Theodore Robert Bundy, born in November of 1946, is an infamous serial killer. There aren’t many people who don’t know the name of this man, or the murders he committed.
Before Ted, the public saw serial killers as societal rejects, men or women who had been shunned by others for one reason or another. The media painted these individuals as ugly, disfigured and mentally unstable. While the latter is usually true of someone who takes the life of another human being, some killers remained hidden as they simply didn’t ‘fit the bill’ of a horrifying madman.
Ted Bundy changed everything. He came from a typical loving family, was extremely intelligent and obtained a college education. In some people’s opinion, Ted was a good looking man, and he seemed to go out of his way to help people, even volunteering at a suicide hotline.
So, what went wrong for Bundy? Why did this aspiring politician kill 30 women during the 1970’s in America?
During the years in which Ted was born, the idea of a woman having a baby out of wedlock was very much frowned upon. For that reason, Ted’s mother gave birth to him in a centre for unwed mothers. Ted was then raised by his maternal grandparents, and they passed him off as their own to avoid the social stigma. Ted never knew his real father, and it’s been reported that he held lifelong resentment towards his mother for keeping his dad a secret.
In 1966, Ted began attending the University of Washington. It was here that he met Stephanie Brooks (a pseudonym), an upper middle class girl whom he fell deeply in love with. He adored Stephanie as she represented everything Ted wanted to be; rich, powerful and successful. Sadly, this relationship wasn’t too last, and Stephanie ended things with Ted explaining that he was immature and lacked ambition. This break-up came at a pivotal time in Ted’s life, and would have far-reaching consequences.
In 1974, Bundy broke into the house of Joni Lenz, an 18-year-old student at the University of Washington. He crept through a window and bludgeoned her as she slept. He used a crowbar to attack her, then broke a rod from her bed and used it to sexually assault her. Later, when the police were examining the crime scene, Joni was almost unrecognisable. Miraculously, she survived the attack, but she suffered permanent brain damage.
Lynda Ann Healy was also a student at the University of Washington, and she was Bundy’s first confirmed murder victim. On the 31st January 1974, not even a month after Joni Lenz had been attacked, Bundy broken into Lynda’s room, knocked her unconscious, undressed her, and put her in jeans and a shirt. He then wrapped her up in a sheet and took her from her house. He left nothing but a hair behind. Almost a year later, her decapitated body was found, bearing the unmistakable marks of a savage beating.
Bundy went on to kill many, many other women. From January to June 1974, he averaged out at one murder a month, and didn’t stop there. All of the victims were young, beautiful women, with dark long hair usually parted down the middle. This type of girl became Bundy’s ideal victim, and after his arrest it wasn’t lost on the police just how much these women resembled Stephanie Brooks.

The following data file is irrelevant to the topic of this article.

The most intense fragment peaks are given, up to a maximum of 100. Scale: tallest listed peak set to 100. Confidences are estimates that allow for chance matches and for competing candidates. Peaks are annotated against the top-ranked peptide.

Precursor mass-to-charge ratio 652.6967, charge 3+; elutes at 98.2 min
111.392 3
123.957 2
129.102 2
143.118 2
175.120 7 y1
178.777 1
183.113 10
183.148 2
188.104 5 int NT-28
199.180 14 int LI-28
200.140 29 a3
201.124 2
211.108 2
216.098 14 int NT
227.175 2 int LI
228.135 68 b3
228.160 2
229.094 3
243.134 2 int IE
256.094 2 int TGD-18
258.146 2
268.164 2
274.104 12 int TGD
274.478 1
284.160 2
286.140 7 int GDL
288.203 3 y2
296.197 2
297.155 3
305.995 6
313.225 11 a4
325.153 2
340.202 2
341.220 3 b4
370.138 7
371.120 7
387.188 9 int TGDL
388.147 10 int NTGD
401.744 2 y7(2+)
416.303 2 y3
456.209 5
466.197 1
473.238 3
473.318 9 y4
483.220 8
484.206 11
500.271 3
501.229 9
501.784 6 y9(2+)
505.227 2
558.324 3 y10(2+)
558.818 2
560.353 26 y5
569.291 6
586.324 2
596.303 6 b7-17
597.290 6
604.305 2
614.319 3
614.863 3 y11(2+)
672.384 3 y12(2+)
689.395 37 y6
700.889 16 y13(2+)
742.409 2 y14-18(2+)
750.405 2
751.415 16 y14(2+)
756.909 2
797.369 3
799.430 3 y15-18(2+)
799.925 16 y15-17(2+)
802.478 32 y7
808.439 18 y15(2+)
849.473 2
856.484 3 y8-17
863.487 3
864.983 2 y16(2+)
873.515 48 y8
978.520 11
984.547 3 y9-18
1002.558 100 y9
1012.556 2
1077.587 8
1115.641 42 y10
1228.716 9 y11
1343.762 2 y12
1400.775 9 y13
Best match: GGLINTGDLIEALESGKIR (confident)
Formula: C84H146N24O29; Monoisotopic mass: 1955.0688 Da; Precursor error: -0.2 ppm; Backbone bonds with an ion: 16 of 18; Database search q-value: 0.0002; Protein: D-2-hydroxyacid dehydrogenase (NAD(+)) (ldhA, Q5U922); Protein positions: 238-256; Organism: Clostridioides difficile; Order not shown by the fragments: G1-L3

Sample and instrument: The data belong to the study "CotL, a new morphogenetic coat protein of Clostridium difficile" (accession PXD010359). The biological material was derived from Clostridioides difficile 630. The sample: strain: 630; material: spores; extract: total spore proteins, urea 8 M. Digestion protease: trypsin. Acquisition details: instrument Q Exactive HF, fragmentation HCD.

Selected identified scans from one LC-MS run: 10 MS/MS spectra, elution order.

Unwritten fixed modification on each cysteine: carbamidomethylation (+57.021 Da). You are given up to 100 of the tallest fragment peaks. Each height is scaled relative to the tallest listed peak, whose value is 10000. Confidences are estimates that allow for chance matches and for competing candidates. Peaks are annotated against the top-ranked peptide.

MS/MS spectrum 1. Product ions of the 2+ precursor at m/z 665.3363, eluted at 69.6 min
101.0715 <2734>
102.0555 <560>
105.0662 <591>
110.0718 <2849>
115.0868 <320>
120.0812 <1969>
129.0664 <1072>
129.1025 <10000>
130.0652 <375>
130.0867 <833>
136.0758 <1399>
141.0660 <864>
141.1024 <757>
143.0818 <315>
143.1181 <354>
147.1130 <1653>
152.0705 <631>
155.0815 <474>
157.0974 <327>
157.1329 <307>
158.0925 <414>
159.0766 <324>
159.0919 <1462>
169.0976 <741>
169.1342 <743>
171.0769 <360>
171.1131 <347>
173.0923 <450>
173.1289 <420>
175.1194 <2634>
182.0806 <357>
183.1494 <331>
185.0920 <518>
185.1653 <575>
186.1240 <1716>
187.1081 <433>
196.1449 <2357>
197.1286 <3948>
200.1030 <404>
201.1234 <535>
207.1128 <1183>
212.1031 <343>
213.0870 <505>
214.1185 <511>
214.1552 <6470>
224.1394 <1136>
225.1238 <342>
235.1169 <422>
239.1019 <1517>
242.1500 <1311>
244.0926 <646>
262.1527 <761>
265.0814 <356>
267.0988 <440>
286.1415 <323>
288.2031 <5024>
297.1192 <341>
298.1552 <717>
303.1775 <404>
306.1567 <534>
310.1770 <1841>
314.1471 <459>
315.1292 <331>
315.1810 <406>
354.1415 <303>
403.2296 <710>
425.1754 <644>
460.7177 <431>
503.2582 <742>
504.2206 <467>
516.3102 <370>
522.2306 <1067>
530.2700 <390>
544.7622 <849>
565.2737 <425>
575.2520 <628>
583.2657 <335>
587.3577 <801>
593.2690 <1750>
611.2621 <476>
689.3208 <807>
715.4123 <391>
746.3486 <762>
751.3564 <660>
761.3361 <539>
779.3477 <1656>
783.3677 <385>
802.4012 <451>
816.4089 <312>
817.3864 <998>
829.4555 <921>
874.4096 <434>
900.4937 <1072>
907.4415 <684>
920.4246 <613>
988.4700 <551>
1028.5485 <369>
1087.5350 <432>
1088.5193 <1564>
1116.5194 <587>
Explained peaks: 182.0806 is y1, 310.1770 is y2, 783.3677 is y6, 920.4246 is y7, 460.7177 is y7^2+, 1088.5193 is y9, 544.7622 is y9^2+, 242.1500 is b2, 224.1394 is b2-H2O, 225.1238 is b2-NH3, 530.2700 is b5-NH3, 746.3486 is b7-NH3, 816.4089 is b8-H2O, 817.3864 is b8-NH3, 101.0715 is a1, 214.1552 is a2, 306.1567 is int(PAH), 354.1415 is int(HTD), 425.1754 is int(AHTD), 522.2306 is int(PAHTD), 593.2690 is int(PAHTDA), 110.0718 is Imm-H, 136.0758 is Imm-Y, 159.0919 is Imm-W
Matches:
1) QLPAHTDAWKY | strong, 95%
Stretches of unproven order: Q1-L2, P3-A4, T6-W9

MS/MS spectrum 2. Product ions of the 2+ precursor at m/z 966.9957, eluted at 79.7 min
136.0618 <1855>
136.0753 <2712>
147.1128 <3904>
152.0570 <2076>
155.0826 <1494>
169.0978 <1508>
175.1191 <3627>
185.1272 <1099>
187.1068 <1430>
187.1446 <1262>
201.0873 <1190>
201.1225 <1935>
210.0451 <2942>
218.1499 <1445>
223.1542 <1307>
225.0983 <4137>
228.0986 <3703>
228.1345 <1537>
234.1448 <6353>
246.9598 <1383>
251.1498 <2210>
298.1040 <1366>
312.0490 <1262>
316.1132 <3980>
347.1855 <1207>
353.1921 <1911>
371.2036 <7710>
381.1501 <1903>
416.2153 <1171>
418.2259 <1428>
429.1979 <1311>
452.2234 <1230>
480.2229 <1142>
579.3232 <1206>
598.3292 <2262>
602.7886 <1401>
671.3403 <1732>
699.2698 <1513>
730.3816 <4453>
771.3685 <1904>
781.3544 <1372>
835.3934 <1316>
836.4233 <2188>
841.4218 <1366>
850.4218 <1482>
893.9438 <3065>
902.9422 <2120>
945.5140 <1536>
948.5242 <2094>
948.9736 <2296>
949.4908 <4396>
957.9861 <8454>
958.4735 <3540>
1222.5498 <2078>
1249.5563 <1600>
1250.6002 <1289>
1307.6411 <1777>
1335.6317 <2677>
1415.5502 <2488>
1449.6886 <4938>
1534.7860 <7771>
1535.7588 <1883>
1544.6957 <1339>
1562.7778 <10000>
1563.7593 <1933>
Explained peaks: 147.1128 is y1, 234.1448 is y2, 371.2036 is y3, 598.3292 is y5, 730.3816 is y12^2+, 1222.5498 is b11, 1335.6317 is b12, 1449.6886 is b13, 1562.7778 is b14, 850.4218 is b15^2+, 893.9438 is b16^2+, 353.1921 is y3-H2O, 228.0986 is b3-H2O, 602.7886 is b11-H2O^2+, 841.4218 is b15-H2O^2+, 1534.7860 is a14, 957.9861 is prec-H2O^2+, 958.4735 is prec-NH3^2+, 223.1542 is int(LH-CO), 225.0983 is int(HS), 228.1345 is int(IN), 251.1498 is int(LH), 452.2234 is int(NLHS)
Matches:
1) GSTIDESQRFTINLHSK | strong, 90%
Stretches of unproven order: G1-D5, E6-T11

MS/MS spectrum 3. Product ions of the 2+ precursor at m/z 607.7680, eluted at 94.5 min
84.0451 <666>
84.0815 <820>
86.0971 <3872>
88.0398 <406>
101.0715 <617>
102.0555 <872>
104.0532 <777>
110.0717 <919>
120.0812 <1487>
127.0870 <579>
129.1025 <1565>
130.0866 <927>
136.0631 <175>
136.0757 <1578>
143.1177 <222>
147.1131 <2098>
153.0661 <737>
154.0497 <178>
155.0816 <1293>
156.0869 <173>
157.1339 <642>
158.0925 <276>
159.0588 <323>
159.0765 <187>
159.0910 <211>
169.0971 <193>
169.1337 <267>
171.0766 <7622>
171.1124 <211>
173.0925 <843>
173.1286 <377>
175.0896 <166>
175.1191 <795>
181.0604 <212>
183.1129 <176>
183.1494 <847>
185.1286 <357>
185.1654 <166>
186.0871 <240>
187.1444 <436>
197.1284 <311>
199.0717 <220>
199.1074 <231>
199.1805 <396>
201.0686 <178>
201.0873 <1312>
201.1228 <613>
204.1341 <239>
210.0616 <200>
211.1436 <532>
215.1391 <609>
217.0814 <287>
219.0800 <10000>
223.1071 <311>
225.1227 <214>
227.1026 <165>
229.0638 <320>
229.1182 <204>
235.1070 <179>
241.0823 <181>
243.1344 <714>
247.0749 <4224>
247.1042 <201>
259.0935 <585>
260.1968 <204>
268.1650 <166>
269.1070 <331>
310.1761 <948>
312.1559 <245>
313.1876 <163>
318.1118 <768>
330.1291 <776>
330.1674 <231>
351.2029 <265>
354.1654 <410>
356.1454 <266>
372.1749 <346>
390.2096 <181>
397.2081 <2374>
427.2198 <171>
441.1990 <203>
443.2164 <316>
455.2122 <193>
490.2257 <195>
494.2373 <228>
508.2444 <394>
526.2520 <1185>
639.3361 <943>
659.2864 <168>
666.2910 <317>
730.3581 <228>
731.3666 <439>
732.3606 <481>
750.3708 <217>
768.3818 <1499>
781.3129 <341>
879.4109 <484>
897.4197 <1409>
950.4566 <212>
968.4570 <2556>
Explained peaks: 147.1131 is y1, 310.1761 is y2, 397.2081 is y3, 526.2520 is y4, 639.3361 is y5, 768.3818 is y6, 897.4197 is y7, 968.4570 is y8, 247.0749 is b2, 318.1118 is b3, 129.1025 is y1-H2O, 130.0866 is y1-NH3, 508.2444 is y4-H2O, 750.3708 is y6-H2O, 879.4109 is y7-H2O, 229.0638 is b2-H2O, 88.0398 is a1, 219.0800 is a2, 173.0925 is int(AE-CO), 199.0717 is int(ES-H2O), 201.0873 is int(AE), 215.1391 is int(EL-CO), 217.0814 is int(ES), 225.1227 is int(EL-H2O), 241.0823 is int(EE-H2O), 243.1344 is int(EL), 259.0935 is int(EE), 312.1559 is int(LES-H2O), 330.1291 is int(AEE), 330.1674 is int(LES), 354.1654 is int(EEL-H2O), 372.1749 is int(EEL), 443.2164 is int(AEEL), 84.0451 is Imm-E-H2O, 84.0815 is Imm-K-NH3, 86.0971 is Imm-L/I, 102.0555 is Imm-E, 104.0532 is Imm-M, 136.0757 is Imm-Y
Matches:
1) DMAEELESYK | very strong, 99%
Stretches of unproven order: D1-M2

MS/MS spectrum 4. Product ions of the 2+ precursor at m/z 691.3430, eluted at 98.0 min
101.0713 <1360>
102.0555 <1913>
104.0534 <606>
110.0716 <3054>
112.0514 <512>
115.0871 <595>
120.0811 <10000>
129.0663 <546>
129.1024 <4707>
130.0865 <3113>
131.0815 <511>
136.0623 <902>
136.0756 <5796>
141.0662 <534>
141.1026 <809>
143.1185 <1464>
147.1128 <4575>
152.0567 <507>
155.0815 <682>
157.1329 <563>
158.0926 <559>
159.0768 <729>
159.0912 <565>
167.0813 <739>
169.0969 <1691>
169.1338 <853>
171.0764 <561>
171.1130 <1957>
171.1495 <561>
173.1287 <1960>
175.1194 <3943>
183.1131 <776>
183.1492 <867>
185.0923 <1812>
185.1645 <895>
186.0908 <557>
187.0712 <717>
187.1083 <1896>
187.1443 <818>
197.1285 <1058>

In autumn of 1974, Ted was living in Salt Lake City, Utah, when he was arrested on suspicion of burglary. When the police searched his car after pulling him over for erratic driving, they found items such as handcuffs, panty hose with eyes cut out to make a mask and various tools.
After a surviving Bundy victim, Carol Da Ronch, identified Ted as the man who attacked her, police had enough to indict him for kidnapping. A team of police was formed, and after reviewing evidence given by Da Ronch and the items found in Ted’s car, they became convinced he was the serial killer they had been searching for.
Although the case against him was currently weak, it seemed Ted wasn’t content with staying in prison. In 1977, he broke out through the prison library. He was apprehended just six days later, but managed to break out of prison a second time just six months after his first breakout. Once police found him, Ted was to be in jail for the rest of his life.
The trial was a media frenzy. Ted, who had trained in law, elected to represent himself with a team of lawyers for support. It’s well documented that he fought with and dismissed several members of his legal team over the course of his trial.
On July 24th, 1979, the jury took just seven hours to find him guilty of two counts of murder and three counts of attempted murder. He was sentenced to death. On February 10th, Bundy was sentenced to death for the third time on remaining charges.
Before his execution, Ted undertook various interviews with both police and media. He revealed that he was exposed to violent pornography at a young age, and laid some of the blame of his actions on this. He also admitted that he revisited some of his victims dump sites, performing sexual acts with their corpses and going as far as to apply make-up and even wash the hair of his victims.
Ted Bundy was executed by electric chair on the 24th January 1989. He was 42 years old.
Bundy showed us that not all serial killers are deformed, social rejects who skulk in the shadows. He was good looking, charming, intelligent and seemingly caring, he just did a very good job of hiding his murderous side.
As the media followed Ted’s life and trial closely, printing stories about him and creating sensational headlines, he has become an almost celebrity. To this day, there are still women who call themselves ‘Bundyphiles’ who are obsessed with this man. His charm seems to have lived beyond his body and mind. We may never know exactly why Ted did what he did, but I believe that through his terrible actions, he opened the eyes of the public, showing them that some monsters hide beneath the surface.